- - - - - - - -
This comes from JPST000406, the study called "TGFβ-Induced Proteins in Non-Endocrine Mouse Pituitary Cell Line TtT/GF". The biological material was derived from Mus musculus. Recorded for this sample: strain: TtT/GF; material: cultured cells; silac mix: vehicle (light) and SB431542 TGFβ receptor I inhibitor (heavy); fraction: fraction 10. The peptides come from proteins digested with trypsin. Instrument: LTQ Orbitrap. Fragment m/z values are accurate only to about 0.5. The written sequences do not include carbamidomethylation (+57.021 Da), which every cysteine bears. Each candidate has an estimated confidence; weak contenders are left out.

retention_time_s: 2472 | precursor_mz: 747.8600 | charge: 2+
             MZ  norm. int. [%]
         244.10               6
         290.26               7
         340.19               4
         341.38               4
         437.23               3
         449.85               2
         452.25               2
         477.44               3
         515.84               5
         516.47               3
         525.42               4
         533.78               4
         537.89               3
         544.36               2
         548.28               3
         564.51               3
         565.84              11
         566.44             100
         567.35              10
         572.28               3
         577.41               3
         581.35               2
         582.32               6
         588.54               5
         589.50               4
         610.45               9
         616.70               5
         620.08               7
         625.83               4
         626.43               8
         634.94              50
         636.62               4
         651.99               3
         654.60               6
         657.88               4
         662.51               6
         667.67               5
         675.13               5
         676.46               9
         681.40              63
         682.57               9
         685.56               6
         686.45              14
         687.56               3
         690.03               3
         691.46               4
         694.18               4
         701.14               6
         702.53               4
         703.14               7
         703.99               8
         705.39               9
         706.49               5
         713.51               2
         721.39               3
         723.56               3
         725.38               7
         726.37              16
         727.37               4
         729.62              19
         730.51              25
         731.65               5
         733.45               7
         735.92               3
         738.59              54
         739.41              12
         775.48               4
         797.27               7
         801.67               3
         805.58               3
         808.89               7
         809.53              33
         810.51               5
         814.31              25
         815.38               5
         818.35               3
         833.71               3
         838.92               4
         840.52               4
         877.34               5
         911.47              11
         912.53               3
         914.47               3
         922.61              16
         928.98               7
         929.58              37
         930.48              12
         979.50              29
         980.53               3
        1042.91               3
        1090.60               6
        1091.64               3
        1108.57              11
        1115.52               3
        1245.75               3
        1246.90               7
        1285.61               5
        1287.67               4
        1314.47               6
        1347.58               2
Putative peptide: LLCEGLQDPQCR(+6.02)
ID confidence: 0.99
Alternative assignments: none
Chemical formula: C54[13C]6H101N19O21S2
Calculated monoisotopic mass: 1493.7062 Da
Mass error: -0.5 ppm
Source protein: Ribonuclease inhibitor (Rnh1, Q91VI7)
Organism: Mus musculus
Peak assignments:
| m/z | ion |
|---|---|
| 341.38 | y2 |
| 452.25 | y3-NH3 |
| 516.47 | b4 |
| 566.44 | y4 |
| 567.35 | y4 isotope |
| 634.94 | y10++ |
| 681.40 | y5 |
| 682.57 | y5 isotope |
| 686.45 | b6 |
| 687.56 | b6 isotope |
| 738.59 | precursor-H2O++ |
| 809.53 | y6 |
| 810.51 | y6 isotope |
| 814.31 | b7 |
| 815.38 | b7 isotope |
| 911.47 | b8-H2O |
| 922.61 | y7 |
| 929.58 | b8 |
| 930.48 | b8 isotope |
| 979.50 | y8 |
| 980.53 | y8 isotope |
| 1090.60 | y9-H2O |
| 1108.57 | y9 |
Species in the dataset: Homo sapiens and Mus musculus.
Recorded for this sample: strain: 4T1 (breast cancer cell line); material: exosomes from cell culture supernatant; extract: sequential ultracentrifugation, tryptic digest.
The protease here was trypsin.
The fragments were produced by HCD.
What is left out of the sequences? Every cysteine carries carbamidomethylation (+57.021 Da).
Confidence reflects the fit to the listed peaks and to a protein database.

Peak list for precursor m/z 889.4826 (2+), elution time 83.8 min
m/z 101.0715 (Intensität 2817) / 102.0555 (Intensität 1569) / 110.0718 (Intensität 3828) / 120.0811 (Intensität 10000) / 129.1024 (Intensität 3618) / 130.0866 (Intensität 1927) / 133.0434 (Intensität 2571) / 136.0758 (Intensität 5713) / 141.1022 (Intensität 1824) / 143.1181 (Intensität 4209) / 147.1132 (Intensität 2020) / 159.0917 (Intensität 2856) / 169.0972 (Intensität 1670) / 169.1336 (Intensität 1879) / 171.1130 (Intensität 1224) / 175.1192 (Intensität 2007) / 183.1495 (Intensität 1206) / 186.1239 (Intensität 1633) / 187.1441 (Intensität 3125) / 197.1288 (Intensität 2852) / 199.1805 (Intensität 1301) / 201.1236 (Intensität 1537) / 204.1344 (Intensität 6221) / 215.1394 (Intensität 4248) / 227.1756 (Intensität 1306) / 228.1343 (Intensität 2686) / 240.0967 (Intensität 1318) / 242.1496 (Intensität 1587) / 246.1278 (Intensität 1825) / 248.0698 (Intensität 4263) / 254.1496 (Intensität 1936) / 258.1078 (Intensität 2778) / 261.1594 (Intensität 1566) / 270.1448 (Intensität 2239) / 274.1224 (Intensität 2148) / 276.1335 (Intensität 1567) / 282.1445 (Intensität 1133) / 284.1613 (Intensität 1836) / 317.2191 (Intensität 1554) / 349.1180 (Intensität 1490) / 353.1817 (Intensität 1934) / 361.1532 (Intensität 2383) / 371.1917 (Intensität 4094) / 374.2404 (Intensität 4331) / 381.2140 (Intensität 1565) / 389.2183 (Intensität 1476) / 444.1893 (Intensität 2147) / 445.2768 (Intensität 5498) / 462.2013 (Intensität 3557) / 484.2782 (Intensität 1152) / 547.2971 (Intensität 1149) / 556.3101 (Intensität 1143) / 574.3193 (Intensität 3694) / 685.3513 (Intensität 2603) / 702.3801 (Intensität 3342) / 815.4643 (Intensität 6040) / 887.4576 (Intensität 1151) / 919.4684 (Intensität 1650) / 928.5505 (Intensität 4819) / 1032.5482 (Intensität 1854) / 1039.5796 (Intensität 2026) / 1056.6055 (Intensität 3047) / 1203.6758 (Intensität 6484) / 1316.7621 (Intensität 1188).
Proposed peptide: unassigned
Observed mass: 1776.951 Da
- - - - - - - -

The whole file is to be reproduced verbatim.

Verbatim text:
This comes from JPST000406, the study called "TGFβ-Induced Proteins in Non-Endocrine Mouse Pituitary Cell Line TtT/GF". The biological material was derived from Mus musculus. Recorded for this sample: strain: TtT/GF; material: cultured cells; silac mix: vehicle (light) and SB431542 TGFβ receptor I inhibitor (heavy); fraction: fraction 10. The peptides come from proteins digested with trypsin. Instrument: LTQ Orbitrap. Fragment m/z values are accurate only to about 0.5. The written sequences do not include carbamidomethylation (+57.021 Da), which every cysteine bears. Each candidate has an estimated confidence; weak contenders are left out.

retention_time_s: 2472 | precursor_mz: 747.8600 | charge: 2+
             MZ  norm. int. [%]
         244.10               6
         290.26               7
         340.19               4
         341.38               4
         437.23               3
         449.85               2
         452.25               2
         477.44               3
         515.84               5
         516.47               3
         525.42               4
         533.78               4
         537.89               3
         544.36               2
         548.28               3
         564.51               3
         565.84              11
         566.44             100
         567.35              10
         572.28               3
         577.41               3
         581.35               2
         582.32               6
         588.54               5
         589.50               4
         610.45               9
         616.70               5
         620.08               7
         625.83               4
         626.43               8
         634.94              50
         636.62               4
         651.99               3
         654.60               6
         657.88               4
         662.51               6
         667.67               5
         675.13               5
         676.46               9
         681.40              63
         682.57               9
         685.56               6
         686.45              14
         687.56               3
         690.03               3
         691.46               4
         694.18               4
         701.14               6
         702.53               4
         703.14               7
         703.99               8
         705.39               9
         706.49               5
         713.51               2
         721.39               3
         723.56               3
         725.38               7
         726.37              16
         727.37               4
         729.62              19
         730.51              25
         731.65               5
         733.45               7
         735.92               3
         738.59              54
         739.41              12
         775.48               4
         797.27               7
         801.67               3
         805.58               3
         808.89               7
         809.53              33
         810.51               5
         814.31              25
         815.38               5
         818.35               3
         833.71               3
         838.92               4
         840.52               4
         877.34               5
         911.47              11
         912.53               3
         914.47               3
         922.61              16
         928.98               7
         929.58              37
         930.48              12
         979.50              29
         980.53               3
        1042.91               3
        1090.60               6
        1091.64               3
        1108.57              11
        1115.52               3
        1245.75               3
        1246.90               7
        1285.61               5
        1287.67               4
        1314.47               6
        1347.58               2
Putative peptide: LLCEGLQDPQCR(+6.02)
ID confidence: 0.99
Alternative assignments: none
Chemical formula: C54[13C]6H101N19O21S2
Calculated monoisotopic mass: 1493.7062 Da
Mass error: -0.5 ppm
Source protein: Ribonuclease inhibitor (Rnh1, Q91VI7)
Organism: Mus musculus
Peak assignments:
| m/z | ion |
|---|---|
| 341.38 | y2 |
| 452.25 | y3-NH3 |
| 516.47 | b4 |
| 566.44 | y4 |
| 567.35 | y4 isotope |
| 634.94 | y10++ |
| 681.40 | y5 |
| 682.57 | y5 isotope |
| 686.45 | b6 |
| 687.56 | b6 isotope |
| 738.59 | precursor-H2O++ |
| 809.53 | y6 |
| 810.51 | y6 isotope |
| 814.31 | b7 |
| 815.38 | b7 isotope |
| 911.47 | b8-H2O |
| 922.61 | y7 |
| 929.58 | b8 |
| 930.48 | b8 isotope |
| 979.50 | y8 |
| 980.53 | y8 isotope |
| 1090.60 | y9-H2O |
| 1108.57 | y9 |
Species in the dataset: Homo sapiens and Mus musculus.
Recorded for this sample: strain: 4T1 (breast cancer cell line); material: exosomes from cell culture supernatant; extract: sequential ultracentrifugation, tryptic digest.
The protease here was trypsin.
The fragments were produced by HCD.
What is left out of the sequences? Every cysteine carries carbamidomethylation (+57.021 Da).
Confidence reflects the fit to the listed peaks and to a protein database.

Peak list for precursor m/z 889.4826 (2+), elution time 83.8 min
m/z 101.0715 (Intensität 2817) / 102.0555 (Intensität 1569) / 110.0718 (Intensität 3828) / 120.0811 (Intensität 10000) / 129.1024 (Intensität 3618) / 130.0866 (Intensität 1927) / 133.0434 (Intensität 2571) / 136.0758 (Intensität 5713) / 141.1022 (Intensität 1824) / 143.1181 (Intensität 4209) / 147.1132 (Intensität 2020) / 159.0917 (Intensität 2856) / 169.0972 (Intensität 1670) / 169.1336 (Intensität 1879) / 171.1130 (Intensität 1224) / 175.1192 (Intensität 2007) / 183.1495 (Intensität 1206) / 186.1239 (Intensität 1633) / 187.1441 (Intensität 3125) / 197.1288 (Intensität 2852) / 199.1805 (Intensität 1301) / 201.1236 (Intensität 1537) / 204.1344 (Intensität 6221) / 215.1394 (Intensität 4248) / 227.1756 (Intensität 1306) / 228.1343 (Intensität 2686) / 240.0967 (Intensität 1318) / 242.1496 (Intensität 1587) / 246.1278 (Intensität 1825) / 248.0698 (Intensität 4263) / 254.1496 (Intensität 1936) / 258.1078 (Intensität 2778) / 261.1594 (Intensität 1566) / 270.1448 (Intensität 2239) / 274.1224 (Intensität 2148) / 276.1335 (Intensität 1567) / 282.1445 (Intensität 1133) / 284.1613 (Intensität 1836) / 317.2191 (Intensität 1554) / 349.1180 (Intensität 1490) / 353.1817 (Intensität 1934) / 361.1532 (Intensität 2383) / 371.1917 (Intensität 4094) / 374.2404 (Intensität 4331) / 381.2140 (Intensität 1565) / 389.2183 (Intensität 1476) / 444.1893 (Intensität 2147) / 445.2768 (Intensität 5498) / 462.2013 (Intensität 3557) / 484.2782 (Intensität 1152) / 547.2971 (Intensität 1149) / 556.3101 (Intensität 1143) / 574.3193 (Intensität 3694) / 685.3513 (Intensität 2603) / 702.3801 (Intensität 3342) / 815.4643 (Intensität 6040) / 887.4576 (Intensität 1151) / 919.4684 (Intensität 1650) / 928.5505 (Intensität 4819) / 1032.5482 (Intensität 1854) / 1039.5796 (Intensität 2026) / 1056.6055 (Intensität 3047) / 1203.6758 (Intensität 6484) / 1316.7621 (Intensität 1188).
Proposed peptide: unassigned
Observed mass: 1776.951 Da